Jimmy Van Heusen, literally and figuratively, led a double life. Witty, talented, personable and dedicated to his craft of songwriting, he was in many ways a very private man. His given name was Chester Edward Babcock. The professional name of Jimmy Van Heusen was adopted when his boss at the radio station thought that the last name of Babcock was distraction. So, Chester adopted the first name after a friend and the surname after the shirt company.
Following the double-life theme, during WWII he was working for the movie industry in Hollywood and, wanting to do his part for American defense and yet retain his profitable profession, he became a test-pilot for Lockheed. He signed on with Lockheed using his real name. For a long time, work colleagues in either camp didn’t know of his other profession.
As Van Heusen not prone to give details of his personal life, this may explain why he is the last of the Sinatra Rat Pack to have a written biography. First-time author Christopher A. Coppula credits three major sources for his information: an incomplete and unpublished biography by Robert de Roo, some writings by Van Heusen himself and Jim Burns, producer of a PBS documentary about Van Heusen.
From the book, we learn about Van Heusen’s early songwriting efforts and his working relationships with lyricists Eddie de Lange, Johnny Burke, and Sammy Cahn. In Hollywood, Van Heusen becomes somewhat of an understudy and later friend of Bing Crosby. He writes songs for Crosby, Hope and Dorothy Lamour for the “Road” movies.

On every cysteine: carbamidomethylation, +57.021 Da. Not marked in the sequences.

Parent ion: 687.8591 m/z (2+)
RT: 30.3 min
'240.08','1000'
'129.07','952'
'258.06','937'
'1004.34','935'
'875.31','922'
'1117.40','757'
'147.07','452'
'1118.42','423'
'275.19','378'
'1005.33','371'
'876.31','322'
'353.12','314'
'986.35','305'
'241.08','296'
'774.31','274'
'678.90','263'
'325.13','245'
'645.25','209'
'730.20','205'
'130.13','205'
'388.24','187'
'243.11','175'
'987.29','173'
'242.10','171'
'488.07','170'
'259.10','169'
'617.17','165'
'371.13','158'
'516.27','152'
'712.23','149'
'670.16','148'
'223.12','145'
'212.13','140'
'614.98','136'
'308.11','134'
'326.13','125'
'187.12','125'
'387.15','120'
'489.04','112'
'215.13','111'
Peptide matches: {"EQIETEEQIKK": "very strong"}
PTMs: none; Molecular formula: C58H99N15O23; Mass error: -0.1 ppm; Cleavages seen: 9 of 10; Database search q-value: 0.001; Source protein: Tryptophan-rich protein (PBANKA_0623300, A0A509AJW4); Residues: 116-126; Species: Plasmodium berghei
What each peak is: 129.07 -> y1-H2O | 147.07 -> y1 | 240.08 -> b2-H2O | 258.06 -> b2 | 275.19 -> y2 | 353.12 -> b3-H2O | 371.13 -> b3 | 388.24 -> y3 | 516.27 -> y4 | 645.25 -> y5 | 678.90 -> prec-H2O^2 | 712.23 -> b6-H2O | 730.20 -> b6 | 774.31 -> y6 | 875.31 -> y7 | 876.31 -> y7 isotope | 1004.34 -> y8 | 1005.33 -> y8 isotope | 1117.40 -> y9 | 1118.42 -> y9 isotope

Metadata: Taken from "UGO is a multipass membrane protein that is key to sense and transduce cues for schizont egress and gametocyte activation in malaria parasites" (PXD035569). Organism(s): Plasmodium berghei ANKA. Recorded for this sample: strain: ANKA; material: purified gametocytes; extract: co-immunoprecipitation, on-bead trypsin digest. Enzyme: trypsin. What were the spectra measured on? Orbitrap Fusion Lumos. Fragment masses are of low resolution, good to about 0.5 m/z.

When Sinatra arrives in Hollywood, the two become good friends, drinking and carousing companions. Also, Van Heusen’s piloting skills can greatly extend their drinking and womanizing range.
Van Heusen was a bachelor until late in life, so he has no direct descendants.
The author gives some insightful comments about the musical construction of the various hit songs of Van Heusen and details the awards and honors earned.
The book was published without an index and endnotes. Consequently, I obtained a delightful and informative telephone interview with the author, Mr. Coppula. He explained that in the rush to publish near the release of the PBS special (which I have not yet seen), those items were omitted. It is hoped to correct that deficit in the near future. Since many of Van Heusen’s contemporaries have also died, it was difficult to get additional information about this personally private man. He wasn’t able to get any comments from the Sinatra family. However, he was able to speak several times with Kitty Kelley, author of a somewhat critical biography of Sinatra.
I asked Mr. Coppula, an attorney for a construction firm in Washington, D.C., about how he came to write about Van Heusen. Coppula is a trained pianist and vocalist. His father was a fan of this music and when Coppula was at U. of Notre Dame, he was a campus disc jockey who came under the influence of his boss who was a “walking encyclopedia” of the so-called Great American Songbook. He expressed thanks to the Babcock family for allowing him access to the materials for the authorized biography.
I asked further if there was possibility of another book in the future. His reply was that it was doubtful, what with a growing family and responsibilities of his professional career. Let’s hope there is time and interest for that additional pursuit.